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    Japanese Bronze Altar Set

    Appraised Value:

    $30,000

    Appraised on: August 21, 2004

    Appraised in: Portland, Oregon

    Appraised by: Lark Mason

    Category: Asian Arts

    Episode Info: Portland, Hour 2 (#914)

    Originally Aired: April 25, 2005

    slideshow IMAGE: 1 of 2 Next 

    More Like This:

    Form: Vessel
    Material: Bronze
    Period / Style: Meiji, 20th Century
    Value Range: $30,000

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    Comment

    Appraisal Video: (3:32)

    appraiser

    Appraised By:

    Lark Mason
    Asian Arts
    President
    Lark Mason & Associates

    Appraisal Transcript:
    GUEST: These bronzes were purchased by my great-grandfather, we believe, around the turn of the century. I inherited them last year. Unfortunately, my grandmother passed away. She gave them to my father, and my father knows that I have an interest in Asian art and he passed them along.

    APPRAISER: You did some research yourself, didn't you?

    GUEST: Yes, I did. We went to the Seattle Asian Art Museum, and they do have a research library there, and the person there helped us figure out that these are Japanese. We always thought they were Chinese, so it was very interesting. And he believed that they were probably made around 1900, 1910.

    APPRAISER: Okay, and he actually found the name of the maker, you said. It was Nishimura?

    GUEST: Yes, correct.

    APPRAISER: They are Japanese, but what confuses people is the basic shapes that these are are Chinese shapes and they are archaic, ancient bronze shapes that first originated in China prior to 1500 B.C. Used in ritual ceremonies for food cooking and for wine. This particular form is called a Ding, and that's D-I-N-G. And these forms in Chinese art are called Gu, G-U. What helps us to know that these are not ancient bronze forms-- versus modern-- is the decoration. At the end of the 19th century, there was a great change in Japanese society where you had the disbanding of the samurai. A lot of the people who had been engaged in crafts such as sword making had to be reemployed, and the government encouraged them to move into new fields, which included making metalwork, bronzes, for export to the West. And if you look at this particular form, you'll see at the top this little animal, which in Chinese is called a Chi Lin. It's a mythical animal. But look at the detail that's there, the sort of pinwheel incised designs. Even the fur on the face is present.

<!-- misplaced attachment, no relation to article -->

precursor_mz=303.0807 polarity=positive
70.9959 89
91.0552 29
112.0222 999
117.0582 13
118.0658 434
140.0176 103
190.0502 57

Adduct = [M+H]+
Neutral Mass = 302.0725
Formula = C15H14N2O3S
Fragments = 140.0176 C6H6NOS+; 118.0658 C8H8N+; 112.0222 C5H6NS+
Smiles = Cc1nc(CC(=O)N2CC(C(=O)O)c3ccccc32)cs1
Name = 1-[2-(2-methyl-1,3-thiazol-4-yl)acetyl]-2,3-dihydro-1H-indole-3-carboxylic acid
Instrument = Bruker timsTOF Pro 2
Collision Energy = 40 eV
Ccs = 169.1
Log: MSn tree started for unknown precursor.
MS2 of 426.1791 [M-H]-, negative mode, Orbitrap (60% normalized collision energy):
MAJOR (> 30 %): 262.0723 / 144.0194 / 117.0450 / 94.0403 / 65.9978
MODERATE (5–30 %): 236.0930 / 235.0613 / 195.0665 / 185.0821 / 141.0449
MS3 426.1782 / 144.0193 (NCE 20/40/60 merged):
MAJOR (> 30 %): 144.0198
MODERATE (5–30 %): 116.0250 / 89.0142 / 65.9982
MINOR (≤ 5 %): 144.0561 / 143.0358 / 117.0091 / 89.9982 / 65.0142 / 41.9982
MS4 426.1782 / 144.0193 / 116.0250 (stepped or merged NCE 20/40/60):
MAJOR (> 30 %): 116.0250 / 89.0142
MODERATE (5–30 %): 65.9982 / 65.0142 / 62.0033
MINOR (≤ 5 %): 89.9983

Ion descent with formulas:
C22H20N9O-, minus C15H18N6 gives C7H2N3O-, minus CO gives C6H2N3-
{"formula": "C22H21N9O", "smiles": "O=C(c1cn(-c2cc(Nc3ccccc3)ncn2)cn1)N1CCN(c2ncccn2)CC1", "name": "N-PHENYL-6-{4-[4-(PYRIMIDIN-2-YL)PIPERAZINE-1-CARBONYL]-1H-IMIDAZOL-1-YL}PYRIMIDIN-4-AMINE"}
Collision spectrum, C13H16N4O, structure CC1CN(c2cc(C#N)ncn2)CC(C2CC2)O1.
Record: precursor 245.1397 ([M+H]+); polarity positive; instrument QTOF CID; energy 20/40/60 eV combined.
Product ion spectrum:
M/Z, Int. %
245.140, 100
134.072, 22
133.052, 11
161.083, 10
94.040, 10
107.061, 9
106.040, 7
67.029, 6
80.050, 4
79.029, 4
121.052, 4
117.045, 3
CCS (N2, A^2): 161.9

GUEST: Right.

    APPRAISER: And if you go down, you'll see here the cloud forms on the top. That's because this was used as an incense burner, and actually, the incense would come up through the top, waft through these cloud shapes and they would swirl around this animal... Giving it a very mystical kind of appearance. And the details on this are equally impressive. But what's unusual about these dragons are the wings. You don't generally find winged dragons of this type on bronzes prior to the 20th century. I would suspect that this was made sometime after the Meiji period ended around 1911, 1912, so I would have thought somewhere around 1915. It's not as crisp as you would find in the Meiji period, and it actually has a mark on the bottom that says it was made in Tokyo. So there's great detail, wonderful workmanship, but you said that your grandmother did something. What did she do?

    GUEST: Probably, maybe 20, 30 years back, she did polish the pieces.

    APPRAISER: She polished it.

    GUEST: Yes.

    APPRAISER: . And we don't polish bronze. This surface would've been a chocolate-brown color. So that's hurt the value a little bit. The value for these three pieces, for insurance coverage purposes, would be $30,000.

    GUEST: Wow! Okay... wow, that was much more than I thought.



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